From the Center for Environment, they stated that they will present this year’s results by the end of this year, but some of their discoveries were shared with us by scientists.
Dragan Koljanin, a student of the fourth year of the Faculty of Forestry in Banja Luka, revealed to us that a special species of tree grows near Neretva.
“During the last few days, we have been researching the vegetation. Our primary goal was to discover what kind of plant communities grow here right by the river. Sometimes, we went further away from the river to explore slightly different ecosystems, because they are also important if we are talking about the entire region.” – Koljanin states, also pointing out that the most specific thing about these ecosystems is how they are well preserved and in an excellent state regarding the lack of invasive and foreign species.
“It is important to emphasize that a special species of alder tree (Alnus rohlenae), grows within this space. This species has only recently been discovered by science. The existence of this species has been verified by genetic analysis completed by our colleagues from the Czech Republic. This species only grows on the Balkan peninsula, and only on a small part of it.” – He states.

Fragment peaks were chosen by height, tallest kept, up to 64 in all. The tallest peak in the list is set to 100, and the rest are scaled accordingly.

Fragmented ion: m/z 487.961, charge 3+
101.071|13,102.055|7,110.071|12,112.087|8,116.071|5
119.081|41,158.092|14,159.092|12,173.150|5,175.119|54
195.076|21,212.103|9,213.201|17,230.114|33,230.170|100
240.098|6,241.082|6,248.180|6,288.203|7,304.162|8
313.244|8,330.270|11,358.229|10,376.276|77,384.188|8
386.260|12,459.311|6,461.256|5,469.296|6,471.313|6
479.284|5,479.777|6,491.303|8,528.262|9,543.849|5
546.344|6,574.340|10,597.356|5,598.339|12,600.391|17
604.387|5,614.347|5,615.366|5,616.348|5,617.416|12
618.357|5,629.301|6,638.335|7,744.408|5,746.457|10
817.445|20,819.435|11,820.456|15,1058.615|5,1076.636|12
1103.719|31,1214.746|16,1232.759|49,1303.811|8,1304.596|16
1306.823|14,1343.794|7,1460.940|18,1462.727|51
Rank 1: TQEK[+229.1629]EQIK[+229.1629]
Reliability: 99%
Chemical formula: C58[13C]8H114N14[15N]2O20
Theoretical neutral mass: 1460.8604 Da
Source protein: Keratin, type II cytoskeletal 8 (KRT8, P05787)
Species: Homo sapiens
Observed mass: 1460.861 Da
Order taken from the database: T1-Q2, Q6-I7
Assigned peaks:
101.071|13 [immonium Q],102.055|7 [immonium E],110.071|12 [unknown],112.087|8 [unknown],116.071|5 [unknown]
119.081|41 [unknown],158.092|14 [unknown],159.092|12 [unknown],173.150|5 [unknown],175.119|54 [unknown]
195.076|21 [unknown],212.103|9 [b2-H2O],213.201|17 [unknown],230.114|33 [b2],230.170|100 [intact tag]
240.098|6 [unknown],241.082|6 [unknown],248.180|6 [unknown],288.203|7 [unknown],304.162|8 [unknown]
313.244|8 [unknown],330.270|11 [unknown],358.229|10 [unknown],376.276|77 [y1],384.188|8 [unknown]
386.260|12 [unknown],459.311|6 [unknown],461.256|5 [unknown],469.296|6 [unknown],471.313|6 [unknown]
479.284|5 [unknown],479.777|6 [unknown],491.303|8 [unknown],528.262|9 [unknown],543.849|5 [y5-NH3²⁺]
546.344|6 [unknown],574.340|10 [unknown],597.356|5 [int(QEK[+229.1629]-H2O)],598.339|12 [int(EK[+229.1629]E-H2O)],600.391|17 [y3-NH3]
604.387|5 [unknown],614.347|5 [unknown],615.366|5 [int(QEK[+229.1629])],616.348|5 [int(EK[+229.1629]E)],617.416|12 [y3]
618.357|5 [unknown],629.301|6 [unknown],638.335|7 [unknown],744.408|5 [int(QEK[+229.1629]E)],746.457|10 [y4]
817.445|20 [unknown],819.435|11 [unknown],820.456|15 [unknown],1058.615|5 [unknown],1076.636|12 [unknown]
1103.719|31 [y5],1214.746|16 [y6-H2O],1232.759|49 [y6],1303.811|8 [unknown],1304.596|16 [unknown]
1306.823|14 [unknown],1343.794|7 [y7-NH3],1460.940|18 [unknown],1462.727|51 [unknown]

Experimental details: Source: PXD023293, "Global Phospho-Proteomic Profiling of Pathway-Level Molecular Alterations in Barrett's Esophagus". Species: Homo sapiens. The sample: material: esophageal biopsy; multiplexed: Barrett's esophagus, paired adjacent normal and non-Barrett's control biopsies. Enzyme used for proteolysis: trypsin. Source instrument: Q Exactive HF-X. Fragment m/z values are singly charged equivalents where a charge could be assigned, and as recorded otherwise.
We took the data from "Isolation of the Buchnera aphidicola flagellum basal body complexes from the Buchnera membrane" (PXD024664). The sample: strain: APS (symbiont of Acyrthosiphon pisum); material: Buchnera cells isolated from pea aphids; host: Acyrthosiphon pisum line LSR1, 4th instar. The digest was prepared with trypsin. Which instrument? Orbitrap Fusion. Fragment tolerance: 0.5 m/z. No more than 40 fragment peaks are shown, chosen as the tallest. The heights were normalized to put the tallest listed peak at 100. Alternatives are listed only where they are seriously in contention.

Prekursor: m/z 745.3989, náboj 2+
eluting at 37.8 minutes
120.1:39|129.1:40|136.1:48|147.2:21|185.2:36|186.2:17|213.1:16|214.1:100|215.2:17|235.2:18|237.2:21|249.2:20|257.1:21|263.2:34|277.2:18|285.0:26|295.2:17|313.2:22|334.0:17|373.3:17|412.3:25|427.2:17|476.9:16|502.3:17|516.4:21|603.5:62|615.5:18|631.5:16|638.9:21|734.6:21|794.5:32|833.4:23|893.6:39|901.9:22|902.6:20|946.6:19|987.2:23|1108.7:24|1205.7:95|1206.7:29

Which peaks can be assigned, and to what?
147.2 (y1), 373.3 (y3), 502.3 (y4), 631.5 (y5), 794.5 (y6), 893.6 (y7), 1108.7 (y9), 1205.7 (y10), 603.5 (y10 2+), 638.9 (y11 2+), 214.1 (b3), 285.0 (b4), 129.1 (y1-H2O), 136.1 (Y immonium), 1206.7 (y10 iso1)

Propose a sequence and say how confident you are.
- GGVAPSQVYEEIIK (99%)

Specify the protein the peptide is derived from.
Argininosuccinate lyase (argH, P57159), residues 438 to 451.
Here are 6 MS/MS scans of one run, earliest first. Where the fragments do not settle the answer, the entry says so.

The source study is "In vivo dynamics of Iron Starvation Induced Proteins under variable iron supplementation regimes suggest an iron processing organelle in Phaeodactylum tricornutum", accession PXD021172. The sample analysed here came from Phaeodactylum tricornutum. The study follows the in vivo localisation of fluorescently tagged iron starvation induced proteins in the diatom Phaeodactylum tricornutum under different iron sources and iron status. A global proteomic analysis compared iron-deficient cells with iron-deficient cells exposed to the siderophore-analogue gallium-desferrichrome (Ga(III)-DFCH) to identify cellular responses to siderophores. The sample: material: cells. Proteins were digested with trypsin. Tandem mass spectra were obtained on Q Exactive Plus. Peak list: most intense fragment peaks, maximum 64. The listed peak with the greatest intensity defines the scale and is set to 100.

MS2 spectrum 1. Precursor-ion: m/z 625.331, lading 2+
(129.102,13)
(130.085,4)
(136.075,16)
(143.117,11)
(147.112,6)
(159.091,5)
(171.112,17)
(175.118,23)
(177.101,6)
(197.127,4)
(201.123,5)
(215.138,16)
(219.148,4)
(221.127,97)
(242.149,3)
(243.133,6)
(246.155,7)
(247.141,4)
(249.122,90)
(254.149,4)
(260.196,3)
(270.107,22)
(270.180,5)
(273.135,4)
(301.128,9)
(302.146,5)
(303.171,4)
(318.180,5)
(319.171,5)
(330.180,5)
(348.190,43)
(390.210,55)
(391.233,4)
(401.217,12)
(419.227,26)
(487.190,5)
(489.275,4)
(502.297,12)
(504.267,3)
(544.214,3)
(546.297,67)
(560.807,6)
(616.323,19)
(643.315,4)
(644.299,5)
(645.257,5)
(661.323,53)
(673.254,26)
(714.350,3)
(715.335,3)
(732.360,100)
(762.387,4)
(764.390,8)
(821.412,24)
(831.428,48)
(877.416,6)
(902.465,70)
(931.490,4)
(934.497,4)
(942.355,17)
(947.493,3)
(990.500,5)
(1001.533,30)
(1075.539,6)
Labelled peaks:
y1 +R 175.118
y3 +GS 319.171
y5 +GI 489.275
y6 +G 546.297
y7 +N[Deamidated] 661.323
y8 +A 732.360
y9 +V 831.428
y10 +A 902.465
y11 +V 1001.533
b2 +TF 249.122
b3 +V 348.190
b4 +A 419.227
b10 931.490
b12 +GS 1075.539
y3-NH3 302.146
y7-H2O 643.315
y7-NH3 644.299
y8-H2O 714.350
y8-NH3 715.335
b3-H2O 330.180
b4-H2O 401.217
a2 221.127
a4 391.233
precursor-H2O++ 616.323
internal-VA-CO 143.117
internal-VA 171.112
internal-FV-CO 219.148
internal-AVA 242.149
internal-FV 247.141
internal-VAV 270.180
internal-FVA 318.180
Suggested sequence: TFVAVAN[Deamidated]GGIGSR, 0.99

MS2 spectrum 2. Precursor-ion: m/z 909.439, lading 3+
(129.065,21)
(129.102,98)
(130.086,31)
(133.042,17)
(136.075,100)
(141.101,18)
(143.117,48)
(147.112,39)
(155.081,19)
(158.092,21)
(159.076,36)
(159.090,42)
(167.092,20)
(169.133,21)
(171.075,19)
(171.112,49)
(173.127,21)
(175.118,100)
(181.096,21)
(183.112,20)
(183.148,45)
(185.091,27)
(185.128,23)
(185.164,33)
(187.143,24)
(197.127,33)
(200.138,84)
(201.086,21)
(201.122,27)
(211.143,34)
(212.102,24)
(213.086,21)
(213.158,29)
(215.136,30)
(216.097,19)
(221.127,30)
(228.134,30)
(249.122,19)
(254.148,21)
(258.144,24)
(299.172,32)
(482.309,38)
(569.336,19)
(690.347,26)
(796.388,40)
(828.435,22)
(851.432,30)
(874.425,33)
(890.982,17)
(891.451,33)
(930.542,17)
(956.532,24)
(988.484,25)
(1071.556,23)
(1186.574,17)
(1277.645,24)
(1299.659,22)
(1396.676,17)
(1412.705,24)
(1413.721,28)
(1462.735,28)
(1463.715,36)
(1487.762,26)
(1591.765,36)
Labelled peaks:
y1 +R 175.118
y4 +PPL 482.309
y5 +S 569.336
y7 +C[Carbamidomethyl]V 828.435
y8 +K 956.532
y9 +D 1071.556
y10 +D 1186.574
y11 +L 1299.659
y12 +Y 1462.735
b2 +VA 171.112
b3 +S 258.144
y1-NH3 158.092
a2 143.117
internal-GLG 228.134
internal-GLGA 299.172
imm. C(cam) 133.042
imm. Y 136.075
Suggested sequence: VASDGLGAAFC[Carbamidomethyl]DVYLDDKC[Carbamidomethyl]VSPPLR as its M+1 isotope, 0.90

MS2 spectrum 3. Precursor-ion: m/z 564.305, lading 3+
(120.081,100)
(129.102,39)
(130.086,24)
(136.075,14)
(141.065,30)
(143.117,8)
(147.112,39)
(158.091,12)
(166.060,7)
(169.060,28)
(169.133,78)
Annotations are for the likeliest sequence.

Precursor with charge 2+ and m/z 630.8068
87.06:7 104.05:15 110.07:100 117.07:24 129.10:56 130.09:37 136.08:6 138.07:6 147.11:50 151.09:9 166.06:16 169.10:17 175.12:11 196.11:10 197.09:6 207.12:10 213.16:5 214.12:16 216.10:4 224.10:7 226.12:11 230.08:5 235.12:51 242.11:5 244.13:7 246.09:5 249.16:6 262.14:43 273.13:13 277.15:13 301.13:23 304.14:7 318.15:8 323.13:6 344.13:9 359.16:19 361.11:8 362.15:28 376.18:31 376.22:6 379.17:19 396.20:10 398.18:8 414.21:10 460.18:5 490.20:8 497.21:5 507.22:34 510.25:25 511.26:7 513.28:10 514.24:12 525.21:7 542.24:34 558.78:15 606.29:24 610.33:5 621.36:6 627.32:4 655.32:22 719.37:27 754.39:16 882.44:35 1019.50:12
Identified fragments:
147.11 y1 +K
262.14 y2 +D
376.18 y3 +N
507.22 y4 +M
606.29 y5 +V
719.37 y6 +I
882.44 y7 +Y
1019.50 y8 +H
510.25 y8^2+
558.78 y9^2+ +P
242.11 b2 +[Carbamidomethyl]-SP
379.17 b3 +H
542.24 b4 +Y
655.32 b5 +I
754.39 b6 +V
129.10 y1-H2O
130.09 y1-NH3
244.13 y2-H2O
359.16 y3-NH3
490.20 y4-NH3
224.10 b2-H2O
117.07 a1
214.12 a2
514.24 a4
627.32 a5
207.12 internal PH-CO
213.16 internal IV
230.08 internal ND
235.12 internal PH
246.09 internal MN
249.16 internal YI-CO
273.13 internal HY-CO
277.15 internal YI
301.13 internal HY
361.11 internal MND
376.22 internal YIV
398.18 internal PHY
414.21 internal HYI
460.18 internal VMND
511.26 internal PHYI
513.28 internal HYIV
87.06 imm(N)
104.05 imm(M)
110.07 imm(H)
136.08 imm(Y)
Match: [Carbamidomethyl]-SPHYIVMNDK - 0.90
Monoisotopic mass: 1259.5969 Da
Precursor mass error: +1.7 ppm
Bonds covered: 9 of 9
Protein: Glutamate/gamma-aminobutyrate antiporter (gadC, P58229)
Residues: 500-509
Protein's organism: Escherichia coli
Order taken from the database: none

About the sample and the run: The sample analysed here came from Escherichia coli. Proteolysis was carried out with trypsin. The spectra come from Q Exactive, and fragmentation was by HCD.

Eleana Kazila, a biologist from Greece, is one of the scientists that followed the connection of life in the water and ashore.
“I came here to research dragonflies and to also participate in the group that was researching the phases of larvae and some insects which are dependent on the water for their life cycle.” – She states.
Kazila further states that she discovered a species of dragonfly that live in small river flows, but we will receive a verification of this along with the other results.
“This species is on the red list of endangered species in Europe and you cannot find it often. They need a special environment in order to live and breed.” – Kazila explains.